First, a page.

You may also have heard that caffeine accelerates heart activity. Yet, several recent studies, including a literature review looking into the effect caffeine has on people with heart arrhythmia, found no evidence of this. A study published earlier this year found that coffee consumption was associated with longevity! The researchers noted that the more coffee people drank, the lower their risk for heart failure. Interestingly, that benefit didn’t extend to people who drank decaf.
Some people react to caffeine by breaking out into a sweat, trembling and feeling jittery – especially if they have consumed large amounts of it. Indeed, coffee has been found to increase cortisol, which does explain those symptoms. If you are stressed, we recommend cutting back on caffeine (from any source) as it will only increase your cortisol levels further.
Caffeine works differently for everyone
The stimulating effect of caffeine usually kicks in after 15 to 30 minutes and can last for several hours. How quickly the substance is broken down in the liver varies greatly from person to person and is influenced by genes, among other things. While some people metabolise half of the caffeine after four hours, others still have 50 per cent of the ingested caffeine in their bodies after as long as eight hours.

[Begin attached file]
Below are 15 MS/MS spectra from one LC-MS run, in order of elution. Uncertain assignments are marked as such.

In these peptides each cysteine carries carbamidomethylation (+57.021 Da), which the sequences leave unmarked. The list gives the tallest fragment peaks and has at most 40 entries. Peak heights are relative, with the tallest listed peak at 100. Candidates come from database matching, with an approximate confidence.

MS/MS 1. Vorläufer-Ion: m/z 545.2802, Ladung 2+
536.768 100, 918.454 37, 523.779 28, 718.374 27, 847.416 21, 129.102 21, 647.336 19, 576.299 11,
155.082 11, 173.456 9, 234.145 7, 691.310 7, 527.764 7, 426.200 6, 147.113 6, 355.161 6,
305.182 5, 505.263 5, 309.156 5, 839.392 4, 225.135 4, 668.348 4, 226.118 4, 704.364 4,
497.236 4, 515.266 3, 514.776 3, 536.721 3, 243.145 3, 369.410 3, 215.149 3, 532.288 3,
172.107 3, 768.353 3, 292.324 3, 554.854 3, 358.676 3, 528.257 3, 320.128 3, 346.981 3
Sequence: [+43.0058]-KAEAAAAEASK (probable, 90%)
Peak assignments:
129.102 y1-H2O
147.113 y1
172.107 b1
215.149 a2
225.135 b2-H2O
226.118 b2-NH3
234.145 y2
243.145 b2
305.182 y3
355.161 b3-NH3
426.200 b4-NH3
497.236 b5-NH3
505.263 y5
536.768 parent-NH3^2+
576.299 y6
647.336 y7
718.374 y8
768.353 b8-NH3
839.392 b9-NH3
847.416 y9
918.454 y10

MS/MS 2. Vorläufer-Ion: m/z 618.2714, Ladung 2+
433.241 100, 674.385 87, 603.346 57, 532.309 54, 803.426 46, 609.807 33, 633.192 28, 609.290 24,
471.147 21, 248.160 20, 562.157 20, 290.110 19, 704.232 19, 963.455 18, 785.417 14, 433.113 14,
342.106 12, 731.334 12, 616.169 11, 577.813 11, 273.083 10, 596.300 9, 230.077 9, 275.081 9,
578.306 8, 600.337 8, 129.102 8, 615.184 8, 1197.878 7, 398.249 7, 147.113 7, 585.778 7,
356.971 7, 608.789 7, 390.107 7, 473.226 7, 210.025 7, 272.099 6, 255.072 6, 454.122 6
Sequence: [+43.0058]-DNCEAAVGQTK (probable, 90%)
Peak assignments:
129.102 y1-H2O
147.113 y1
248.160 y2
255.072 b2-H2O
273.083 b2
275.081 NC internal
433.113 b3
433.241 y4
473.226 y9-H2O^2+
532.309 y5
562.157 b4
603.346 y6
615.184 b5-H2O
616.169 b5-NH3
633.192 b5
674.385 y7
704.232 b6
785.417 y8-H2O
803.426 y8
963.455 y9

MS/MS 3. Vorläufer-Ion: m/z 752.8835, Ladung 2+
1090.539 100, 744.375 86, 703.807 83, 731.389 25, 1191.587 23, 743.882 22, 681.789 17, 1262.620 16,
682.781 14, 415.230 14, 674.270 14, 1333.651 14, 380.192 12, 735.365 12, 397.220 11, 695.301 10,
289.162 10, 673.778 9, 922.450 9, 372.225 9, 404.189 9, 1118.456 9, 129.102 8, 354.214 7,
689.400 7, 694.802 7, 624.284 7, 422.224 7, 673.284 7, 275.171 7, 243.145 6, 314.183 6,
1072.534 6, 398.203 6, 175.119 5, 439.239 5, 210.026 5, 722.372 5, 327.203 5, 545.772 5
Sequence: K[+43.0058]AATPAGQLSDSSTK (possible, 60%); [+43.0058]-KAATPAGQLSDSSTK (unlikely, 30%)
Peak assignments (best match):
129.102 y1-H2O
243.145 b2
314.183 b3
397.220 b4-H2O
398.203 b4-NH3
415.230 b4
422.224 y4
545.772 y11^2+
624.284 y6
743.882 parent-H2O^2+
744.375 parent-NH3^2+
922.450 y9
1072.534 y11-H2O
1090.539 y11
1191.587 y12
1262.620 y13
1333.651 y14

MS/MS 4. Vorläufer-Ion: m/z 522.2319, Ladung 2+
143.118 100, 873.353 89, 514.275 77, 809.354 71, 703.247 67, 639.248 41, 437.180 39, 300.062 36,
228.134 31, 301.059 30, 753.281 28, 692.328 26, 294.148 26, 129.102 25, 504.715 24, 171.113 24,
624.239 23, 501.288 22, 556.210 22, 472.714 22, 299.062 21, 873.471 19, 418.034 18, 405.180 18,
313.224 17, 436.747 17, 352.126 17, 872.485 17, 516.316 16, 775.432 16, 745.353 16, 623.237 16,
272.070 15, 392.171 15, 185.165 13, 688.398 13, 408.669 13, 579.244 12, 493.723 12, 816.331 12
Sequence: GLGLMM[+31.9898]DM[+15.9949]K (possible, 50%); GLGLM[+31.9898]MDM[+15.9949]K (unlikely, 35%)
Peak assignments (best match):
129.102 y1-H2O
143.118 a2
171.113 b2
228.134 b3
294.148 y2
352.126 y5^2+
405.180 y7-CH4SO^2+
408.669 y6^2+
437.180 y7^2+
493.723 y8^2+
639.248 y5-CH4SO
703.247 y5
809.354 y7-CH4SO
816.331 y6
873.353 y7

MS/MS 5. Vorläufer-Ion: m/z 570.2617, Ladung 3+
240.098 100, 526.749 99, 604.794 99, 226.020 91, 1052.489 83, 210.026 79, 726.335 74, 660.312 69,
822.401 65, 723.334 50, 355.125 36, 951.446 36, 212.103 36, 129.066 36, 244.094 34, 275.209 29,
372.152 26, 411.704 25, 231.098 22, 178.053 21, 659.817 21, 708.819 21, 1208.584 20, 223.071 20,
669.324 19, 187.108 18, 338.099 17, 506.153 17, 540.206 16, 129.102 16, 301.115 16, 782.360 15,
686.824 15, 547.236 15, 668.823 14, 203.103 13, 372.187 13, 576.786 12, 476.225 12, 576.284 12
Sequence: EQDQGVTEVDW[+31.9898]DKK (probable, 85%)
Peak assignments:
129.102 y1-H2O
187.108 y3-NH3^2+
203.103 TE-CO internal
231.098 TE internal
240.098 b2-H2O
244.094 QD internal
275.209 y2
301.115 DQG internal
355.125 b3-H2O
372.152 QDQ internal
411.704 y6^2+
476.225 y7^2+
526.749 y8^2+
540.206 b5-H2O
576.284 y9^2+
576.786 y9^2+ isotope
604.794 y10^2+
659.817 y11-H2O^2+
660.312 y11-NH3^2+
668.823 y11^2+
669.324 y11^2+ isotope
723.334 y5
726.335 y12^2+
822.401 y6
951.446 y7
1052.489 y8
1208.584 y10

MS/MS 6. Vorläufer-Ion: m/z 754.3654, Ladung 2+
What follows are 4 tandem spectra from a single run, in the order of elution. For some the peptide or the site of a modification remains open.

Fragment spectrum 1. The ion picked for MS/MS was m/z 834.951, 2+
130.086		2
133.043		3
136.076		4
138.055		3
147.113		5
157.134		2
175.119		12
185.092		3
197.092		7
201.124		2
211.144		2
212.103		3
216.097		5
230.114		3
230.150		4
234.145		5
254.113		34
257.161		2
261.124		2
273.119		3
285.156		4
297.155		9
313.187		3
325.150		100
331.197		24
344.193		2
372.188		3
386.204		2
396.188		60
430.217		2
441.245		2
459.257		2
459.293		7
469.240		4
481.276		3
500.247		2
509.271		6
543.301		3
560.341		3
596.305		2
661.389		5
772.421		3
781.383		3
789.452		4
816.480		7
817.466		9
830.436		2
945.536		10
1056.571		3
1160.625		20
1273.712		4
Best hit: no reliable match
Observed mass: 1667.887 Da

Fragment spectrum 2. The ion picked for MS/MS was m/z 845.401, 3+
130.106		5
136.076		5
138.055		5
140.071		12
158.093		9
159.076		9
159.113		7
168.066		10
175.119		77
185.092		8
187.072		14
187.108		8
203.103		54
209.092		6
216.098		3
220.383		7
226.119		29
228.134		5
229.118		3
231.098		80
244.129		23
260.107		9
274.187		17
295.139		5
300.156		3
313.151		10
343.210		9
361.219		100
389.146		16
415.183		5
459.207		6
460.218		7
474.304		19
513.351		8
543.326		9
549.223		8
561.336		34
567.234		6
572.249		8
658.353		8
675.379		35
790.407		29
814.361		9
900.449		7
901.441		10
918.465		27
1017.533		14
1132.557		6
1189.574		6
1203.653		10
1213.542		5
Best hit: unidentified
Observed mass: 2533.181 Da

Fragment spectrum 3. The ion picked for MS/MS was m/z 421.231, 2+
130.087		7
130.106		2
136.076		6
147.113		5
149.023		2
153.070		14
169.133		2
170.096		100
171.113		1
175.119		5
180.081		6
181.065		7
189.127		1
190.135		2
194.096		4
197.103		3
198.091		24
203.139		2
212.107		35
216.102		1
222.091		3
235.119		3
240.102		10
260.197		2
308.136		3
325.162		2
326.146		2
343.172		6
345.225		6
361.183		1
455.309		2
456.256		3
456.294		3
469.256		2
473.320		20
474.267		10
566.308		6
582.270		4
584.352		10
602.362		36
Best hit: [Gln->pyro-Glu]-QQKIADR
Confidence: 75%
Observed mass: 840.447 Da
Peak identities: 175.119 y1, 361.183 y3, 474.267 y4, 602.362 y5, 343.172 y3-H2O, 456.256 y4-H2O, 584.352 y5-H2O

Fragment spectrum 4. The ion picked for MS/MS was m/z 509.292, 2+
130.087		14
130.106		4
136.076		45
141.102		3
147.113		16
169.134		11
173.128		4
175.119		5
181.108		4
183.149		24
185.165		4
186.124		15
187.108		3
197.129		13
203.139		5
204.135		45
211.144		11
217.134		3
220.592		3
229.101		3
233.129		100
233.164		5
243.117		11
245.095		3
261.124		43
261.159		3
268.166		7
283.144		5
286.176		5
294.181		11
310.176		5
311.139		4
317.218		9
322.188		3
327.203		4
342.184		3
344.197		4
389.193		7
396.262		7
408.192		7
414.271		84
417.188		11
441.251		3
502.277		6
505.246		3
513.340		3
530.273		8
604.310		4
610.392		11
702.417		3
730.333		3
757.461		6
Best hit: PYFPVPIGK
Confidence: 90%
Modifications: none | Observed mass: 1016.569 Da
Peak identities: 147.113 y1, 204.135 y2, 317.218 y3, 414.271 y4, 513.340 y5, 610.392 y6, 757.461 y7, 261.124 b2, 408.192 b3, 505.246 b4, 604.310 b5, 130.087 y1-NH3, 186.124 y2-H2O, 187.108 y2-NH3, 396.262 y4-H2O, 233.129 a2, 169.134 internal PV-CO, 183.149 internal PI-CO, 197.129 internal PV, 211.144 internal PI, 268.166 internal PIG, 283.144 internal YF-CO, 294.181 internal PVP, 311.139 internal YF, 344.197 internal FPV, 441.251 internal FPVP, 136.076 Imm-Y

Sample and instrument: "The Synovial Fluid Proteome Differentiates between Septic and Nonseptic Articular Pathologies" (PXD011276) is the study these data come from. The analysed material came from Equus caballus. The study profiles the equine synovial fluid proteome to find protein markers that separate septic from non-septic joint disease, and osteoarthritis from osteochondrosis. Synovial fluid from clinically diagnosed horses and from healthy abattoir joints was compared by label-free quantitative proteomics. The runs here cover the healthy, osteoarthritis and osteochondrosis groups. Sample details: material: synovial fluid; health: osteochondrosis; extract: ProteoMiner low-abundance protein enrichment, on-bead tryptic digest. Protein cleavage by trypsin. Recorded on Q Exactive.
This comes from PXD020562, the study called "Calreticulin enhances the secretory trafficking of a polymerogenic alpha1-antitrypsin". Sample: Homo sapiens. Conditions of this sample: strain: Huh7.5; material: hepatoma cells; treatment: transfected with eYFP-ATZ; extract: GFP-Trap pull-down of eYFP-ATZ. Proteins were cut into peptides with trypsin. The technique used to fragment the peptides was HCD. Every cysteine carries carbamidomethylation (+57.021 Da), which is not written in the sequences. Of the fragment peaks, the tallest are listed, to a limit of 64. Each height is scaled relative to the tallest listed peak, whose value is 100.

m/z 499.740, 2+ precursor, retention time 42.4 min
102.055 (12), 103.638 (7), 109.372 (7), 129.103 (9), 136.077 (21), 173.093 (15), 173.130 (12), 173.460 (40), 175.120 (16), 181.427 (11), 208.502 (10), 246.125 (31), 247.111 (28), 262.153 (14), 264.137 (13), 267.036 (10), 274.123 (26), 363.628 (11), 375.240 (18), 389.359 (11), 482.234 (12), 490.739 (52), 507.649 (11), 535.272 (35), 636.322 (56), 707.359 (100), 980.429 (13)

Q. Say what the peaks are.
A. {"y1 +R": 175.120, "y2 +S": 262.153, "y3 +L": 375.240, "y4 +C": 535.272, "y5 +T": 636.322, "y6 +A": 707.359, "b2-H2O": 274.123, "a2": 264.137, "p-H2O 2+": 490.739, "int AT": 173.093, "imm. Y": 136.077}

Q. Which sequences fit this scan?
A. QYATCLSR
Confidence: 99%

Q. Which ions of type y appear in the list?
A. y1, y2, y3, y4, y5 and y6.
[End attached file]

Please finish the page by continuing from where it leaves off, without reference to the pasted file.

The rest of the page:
Children, young people, and pregnant women react differently to it than (non-pregnant) adults – a good reason children and adolescents should steer clear of energy drinks, which contain more caffeine than tea or coffee. The concentration of caffeine in the body tends to decrease faster in smokers than in non-smokers, and medication also influences how and for how long caffeine works. A study conducted at the University of Barcelona showed that its stimulating effect is stronger in men than women. Those who drink coffee regularly get used to it and react less strongly to the caffeine than someone who rarely has any.
This also explains why some people react to coffee with sleep disturbances and others do not. Those who experience sleep disturbances should either avoid coffee altogether or drink their last cup before lunch. With all this variation, the best thing to do to find out how it affects you is to quit caffeine for a few weeks and check whether you feel better for it. If you are a 3-a-day or more coffee drinker then we suggest you cut down gradually – from 3 to 2 until you stop craving the third, and from two to one until you stop craving the second, until finally you cut it out completely.
Does coffee increase blood pressure?